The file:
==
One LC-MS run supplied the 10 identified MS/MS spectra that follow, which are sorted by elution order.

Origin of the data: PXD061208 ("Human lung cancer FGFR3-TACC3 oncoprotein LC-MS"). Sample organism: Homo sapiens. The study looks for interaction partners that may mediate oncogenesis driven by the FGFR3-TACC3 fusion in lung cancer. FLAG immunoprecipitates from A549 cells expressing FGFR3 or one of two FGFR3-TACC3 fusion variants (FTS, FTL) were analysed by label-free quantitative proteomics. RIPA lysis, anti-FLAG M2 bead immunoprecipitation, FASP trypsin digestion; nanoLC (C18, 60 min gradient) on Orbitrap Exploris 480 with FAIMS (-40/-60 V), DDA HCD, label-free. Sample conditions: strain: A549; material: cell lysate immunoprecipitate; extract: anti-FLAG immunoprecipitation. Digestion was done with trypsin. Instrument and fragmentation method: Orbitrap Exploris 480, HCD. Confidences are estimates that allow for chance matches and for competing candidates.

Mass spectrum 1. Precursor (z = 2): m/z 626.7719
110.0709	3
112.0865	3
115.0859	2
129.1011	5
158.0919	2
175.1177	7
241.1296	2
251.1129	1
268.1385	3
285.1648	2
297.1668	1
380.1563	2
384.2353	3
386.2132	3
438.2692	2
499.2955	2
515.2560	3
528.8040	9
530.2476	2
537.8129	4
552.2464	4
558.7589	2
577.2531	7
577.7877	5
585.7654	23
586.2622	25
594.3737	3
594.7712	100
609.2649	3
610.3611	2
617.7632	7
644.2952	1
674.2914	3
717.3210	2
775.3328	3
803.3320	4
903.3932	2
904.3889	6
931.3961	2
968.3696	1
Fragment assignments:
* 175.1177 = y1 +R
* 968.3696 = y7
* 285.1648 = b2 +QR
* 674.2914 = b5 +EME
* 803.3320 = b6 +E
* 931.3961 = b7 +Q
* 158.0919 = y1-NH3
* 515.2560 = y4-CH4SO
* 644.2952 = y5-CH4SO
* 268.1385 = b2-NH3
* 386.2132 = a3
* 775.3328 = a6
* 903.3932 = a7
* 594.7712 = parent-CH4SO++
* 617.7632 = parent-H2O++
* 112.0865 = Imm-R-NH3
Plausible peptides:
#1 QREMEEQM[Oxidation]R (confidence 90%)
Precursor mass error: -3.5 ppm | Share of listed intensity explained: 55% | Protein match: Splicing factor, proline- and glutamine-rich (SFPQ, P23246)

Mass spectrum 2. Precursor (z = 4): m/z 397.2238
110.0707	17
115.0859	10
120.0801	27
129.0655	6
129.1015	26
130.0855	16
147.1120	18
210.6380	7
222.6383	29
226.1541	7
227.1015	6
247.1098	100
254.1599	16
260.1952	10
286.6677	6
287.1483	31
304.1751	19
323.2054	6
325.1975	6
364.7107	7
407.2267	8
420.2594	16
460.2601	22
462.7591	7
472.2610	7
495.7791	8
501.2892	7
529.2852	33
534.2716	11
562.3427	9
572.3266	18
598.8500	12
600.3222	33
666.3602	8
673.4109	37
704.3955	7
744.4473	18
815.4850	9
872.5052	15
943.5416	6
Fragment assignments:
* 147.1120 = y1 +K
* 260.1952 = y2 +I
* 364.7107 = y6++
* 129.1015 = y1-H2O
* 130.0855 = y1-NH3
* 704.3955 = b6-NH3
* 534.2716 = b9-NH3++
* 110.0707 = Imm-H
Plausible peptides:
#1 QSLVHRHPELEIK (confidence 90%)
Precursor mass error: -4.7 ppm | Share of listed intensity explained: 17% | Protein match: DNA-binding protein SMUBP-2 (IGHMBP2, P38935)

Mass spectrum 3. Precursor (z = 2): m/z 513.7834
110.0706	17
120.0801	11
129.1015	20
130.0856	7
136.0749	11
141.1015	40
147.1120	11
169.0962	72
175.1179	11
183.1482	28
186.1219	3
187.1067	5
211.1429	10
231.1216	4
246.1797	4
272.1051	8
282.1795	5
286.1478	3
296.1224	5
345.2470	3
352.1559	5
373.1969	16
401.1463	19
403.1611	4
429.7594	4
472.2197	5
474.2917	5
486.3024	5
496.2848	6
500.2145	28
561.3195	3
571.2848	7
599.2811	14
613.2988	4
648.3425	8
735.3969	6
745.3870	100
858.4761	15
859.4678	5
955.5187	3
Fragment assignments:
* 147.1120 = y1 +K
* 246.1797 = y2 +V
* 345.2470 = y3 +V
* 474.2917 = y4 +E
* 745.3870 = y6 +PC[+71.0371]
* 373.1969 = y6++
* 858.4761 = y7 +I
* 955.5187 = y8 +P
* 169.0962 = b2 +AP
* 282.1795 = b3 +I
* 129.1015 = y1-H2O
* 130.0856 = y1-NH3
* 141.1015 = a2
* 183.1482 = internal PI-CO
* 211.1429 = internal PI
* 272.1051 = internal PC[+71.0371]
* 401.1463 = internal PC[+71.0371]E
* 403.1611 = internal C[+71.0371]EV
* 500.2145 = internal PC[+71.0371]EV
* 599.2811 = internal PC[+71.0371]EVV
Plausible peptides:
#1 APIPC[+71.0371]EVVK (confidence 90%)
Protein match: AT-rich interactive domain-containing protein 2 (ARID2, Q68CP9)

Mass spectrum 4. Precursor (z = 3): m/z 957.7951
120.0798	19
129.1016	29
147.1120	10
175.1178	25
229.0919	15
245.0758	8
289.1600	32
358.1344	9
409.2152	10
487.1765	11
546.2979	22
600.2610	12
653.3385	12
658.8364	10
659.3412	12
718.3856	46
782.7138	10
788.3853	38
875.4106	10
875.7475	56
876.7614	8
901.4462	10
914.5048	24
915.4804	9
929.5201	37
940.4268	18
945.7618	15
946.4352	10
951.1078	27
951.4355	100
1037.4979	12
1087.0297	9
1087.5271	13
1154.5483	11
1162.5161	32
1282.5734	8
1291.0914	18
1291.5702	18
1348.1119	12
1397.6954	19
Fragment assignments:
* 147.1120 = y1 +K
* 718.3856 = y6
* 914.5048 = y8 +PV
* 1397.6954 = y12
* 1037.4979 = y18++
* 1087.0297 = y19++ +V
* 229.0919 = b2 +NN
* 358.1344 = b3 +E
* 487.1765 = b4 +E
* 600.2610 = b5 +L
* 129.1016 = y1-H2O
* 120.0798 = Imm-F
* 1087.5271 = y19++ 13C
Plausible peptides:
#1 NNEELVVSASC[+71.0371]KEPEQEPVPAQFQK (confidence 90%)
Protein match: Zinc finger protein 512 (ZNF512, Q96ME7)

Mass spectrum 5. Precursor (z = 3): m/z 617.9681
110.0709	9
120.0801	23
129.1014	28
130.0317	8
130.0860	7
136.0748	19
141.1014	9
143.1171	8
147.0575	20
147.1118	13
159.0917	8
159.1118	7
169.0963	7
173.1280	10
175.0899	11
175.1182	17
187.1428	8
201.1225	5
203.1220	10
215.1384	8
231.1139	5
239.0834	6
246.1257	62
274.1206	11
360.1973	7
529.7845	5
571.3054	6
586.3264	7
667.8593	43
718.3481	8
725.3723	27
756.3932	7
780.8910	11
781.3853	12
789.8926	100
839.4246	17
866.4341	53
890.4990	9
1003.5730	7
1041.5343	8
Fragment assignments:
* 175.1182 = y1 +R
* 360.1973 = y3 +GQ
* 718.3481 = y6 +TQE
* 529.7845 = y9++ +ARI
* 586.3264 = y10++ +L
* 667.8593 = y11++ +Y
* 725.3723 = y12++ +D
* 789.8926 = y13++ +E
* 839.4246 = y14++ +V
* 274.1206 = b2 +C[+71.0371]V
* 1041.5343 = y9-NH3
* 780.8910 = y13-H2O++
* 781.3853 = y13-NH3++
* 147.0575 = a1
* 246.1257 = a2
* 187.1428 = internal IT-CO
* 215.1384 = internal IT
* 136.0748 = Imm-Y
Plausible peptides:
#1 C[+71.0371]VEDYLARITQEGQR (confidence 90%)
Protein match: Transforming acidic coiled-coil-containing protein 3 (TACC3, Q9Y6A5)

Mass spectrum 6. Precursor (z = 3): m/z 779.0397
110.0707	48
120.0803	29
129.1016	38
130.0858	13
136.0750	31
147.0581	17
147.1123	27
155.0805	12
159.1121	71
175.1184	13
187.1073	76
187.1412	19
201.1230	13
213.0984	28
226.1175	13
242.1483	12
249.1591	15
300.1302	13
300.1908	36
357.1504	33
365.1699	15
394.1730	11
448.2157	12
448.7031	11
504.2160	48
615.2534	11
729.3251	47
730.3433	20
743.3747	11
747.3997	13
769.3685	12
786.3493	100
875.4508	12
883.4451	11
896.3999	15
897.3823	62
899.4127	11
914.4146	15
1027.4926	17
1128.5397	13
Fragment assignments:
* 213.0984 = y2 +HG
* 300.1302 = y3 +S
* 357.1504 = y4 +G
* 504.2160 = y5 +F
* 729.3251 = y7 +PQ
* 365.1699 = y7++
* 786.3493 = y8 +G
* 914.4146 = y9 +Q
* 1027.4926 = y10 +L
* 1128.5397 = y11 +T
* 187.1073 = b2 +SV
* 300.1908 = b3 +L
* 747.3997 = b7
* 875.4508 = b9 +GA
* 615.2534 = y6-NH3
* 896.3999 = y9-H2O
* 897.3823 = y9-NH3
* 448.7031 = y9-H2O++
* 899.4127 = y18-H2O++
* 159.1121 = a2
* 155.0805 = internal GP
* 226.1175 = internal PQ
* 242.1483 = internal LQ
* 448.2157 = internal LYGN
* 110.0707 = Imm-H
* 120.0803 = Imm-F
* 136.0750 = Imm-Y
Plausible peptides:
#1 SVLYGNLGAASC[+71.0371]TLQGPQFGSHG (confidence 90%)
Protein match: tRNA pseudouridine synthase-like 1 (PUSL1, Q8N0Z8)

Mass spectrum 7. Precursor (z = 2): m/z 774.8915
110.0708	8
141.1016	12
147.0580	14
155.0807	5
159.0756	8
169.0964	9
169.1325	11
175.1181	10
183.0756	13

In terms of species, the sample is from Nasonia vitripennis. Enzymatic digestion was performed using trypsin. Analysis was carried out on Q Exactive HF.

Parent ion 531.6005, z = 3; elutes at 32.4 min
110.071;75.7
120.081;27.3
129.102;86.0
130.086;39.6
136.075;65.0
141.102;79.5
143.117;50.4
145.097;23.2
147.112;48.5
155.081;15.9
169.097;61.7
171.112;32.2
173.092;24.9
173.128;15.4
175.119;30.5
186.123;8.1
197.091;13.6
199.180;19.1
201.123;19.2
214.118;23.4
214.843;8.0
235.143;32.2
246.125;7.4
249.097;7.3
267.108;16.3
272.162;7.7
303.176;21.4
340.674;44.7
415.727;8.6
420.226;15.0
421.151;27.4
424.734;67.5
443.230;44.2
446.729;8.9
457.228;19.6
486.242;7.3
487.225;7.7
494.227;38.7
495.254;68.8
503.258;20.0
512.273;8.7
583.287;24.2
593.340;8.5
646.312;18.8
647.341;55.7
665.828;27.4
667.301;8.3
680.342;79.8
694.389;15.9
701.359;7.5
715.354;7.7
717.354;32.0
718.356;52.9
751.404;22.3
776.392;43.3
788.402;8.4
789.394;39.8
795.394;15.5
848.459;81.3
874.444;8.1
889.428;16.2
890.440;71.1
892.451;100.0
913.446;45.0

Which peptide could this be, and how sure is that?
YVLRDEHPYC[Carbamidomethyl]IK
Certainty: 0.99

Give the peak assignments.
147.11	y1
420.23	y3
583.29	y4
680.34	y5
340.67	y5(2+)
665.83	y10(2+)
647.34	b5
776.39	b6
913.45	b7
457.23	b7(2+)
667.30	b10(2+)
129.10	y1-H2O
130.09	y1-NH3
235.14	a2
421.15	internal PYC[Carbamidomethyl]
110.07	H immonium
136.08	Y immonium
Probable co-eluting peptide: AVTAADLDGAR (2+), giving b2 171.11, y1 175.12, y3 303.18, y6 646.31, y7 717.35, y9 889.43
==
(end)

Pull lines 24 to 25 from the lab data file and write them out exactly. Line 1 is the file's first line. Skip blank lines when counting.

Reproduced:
552.2464	4
558.7589	2